Laws is guilty of poor judgement, not avarice

It is astonishing that David Laws has been suspended: other MPs motivated by financial gain escaped

I first met David Laws aged 28. He had been working in the City on a top salary and had given it all up to work for the Liberal Democrats for £14,000 per year as an economics researcher. He was a total joy to work with: fantastically bright, horribly challenging and fanatically shy. He was always a loyal friend and colleague. He left the City because, in the end, making money wasn't fulfilling enough; he hungered for a political career and he wanted to make a difference.

Nothing much has changed, except that now – because of a tragic error of judgement, for which he apologised a year ago, will apologise again in the House today and has already paid back £56,000 – he has been suspended.

The detail of the report is complex and requires understanding. It lacks the simplicity that trial by media often needs. But two fundamental principles remain true. As the British parliamentary commissioner for standards, John Lyon, says: "I have no reason to doubt that Mr Laws's primary motivation was to keep secret the sexuality that he had hidden."

Elsewhere, Matthew Parris in the Times today (£) writes: "I have no doubt that Mr Lyon will have concluded that it was a craving for privacy, not greed, that drove David Laws. I have no doubt because that is the truth."

However descriptions such as "venal", "moneygrubbing" and "greedy" were already being bandied about as killer facts in this showcase trial, even before the report was published. But again, as Commissioner Lyon says in the report: "I have no evidence that Mr. Laws made his claims with the intention of benefiting himself or his partner in conscious breach of the rules."

So it is astonishing, when so many of the other politicians were given a slap on the wrist when their motivation was more money, that David Laws will be suspended for a week, even though there is a clear conclusion that benefiting himself financially was never the plan. The tragic irony is that, had he walked into the relevant Commons Office and explained to some anonymous clerk to the House, having never told a friend or family member, that he was gay and living with someone, the advice to him would have resulted in him claiming more money, not less.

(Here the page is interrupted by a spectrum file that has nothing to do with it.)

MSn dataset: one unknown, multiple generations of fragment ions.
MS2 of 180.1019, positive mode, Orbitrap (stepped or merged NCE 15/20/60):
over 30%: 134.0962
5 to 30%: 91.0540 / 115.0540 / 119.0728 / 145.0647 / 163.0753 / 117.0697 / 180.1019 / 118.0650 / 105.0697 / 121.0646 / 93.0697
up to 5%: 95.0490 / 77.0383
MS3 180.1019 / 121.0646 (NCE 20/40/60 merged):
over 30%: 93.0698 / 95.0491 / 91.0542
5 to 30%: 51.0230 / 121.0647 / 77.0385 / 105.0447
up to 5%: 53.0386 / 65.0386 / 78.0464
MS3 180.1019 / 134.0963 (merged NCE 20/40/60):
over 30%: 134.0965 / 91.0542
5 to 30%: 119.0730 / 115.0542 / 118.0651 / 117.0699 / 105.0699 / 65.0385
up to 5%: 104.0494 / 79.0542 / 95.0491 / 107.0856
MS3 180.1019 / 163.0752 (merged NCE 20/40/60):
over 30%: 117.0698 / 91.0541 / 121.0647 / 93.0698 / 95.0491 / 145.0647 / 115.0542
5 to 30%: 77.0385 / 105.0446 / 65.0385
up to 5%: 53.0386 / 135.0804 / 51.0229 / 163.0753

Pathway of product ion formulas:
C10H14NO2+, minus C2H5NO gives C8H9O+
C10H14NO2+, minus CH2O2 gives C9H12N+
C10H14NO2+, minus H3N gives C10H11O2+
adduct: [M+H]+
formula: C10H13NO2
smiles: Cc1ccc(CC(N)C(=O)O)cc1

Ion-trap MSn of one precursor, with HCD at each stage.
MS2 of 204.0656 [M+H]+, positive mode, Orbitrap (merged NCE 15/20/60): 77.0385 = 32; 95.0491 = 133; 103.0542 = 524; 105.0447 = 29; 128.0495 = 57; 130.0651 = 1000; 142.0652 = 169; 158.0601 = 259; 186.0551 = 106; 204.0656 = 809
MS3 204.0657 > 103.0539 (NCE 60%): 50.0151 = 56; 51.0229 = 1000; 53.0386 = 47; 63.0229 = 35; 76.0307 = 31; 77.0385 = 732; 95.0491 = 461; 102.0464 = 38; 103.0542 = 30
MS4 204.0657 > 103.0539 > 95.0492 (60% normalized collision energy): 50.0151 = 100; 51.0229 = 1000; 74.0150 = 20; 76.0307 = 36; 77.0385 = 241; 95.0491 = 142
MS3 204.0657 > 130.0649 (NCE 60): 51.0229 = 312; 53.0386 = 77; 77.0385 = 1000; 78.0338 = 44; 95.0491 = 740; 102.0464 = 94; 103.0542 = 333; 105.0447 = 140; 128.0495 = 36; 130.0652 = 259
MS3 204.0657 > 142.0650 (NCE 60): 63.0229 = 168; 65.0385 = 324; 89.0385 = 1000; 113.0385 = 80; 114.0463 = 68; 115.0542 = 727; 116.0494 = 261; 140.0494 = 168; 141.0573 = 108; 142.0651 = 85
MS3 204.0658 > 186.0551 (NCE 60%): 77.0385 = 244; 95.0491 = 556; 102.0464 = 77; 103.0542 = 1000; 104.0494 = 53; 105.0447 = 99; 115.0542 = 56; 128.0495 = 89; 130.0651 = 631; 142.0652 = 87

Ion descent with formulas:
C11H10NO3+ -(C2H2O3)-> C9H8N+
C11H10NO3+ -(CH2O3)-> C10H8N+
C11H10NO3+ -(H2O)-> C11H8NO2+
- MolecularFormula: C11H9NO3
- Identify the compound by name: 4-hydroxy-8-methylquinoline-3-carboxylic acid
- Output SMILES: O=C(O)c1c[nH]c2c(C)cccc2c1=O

The report says: "I believe that it is right to recognise that Mr Laws's ACA claims were below the maxima provided by the allowance . . . and I recognise his evidence that, had he claimed for his Somerset property, and had he wished to do so, he could have claimed considerably more."

If he had allocated his constituency home as his second home he would have still been in the cabinet, having claimed £30,000 more.

The whole situation has been further compounded by him downloading the wrong form from the internet. Laws downloaded a "lodging agreement", which covers bedsits with no rights regarding eviction, rather than an "assured shorthold tenancy", leading to a different assessment of rent levels. Yet even the committee says: "We agree that in reality Mr Laws's living arrangements were more advantageous than the bare terms of the agreement."

As Laws had already made his millions, why didn't he just not claim if he wanted privacy that badly? Under the rules, to have claimed nothing at all would have also raised questions. It comes back to the issue of privacy. He worked for the party for £14,000 for three years, £25,000 for one year and then as a candidate fighting a constituency for no salary at all for two years. Of course he did not start life in parliament on a high financial base. This career path hardly describes someone who is in it for the money.

His error was poor judgement, but not avarice. This man was born to serve the public. Now that this year-long report has concluded, let's allow him to get on with it.

A pro-union march in 2014. Photo: Getty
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The legacy of sectarianism is still poisoning the air of Scotland

Ruth Davidson has reinstated two Stirling councillors who posted anti-Catholic and racist messages on social media. That this kind of cretinous guff still goes on in my hometown in 2017 raises my hackles.

Kenny Dalglish was a bluenose: as a boy in the mid-60s, he and his father would make the short journey to Ibrox to cheer on Rangers, then Scotland’s most successful team. With the football allegiance came a cultural one, too. Or, probably, the other way round.

Wee Kenny could play a bit, obviously, and dreamed that his beloved Gers would sign him up. But, as Richard T Kelly writes in Keegan and Dalglish, his enjoyable new double biography of the two footballing greats, "Rangers had a certain preference for big lads, or else lads with an obvious turn of pace; and Dalglish, despite his promise, had neither of those easy attributes."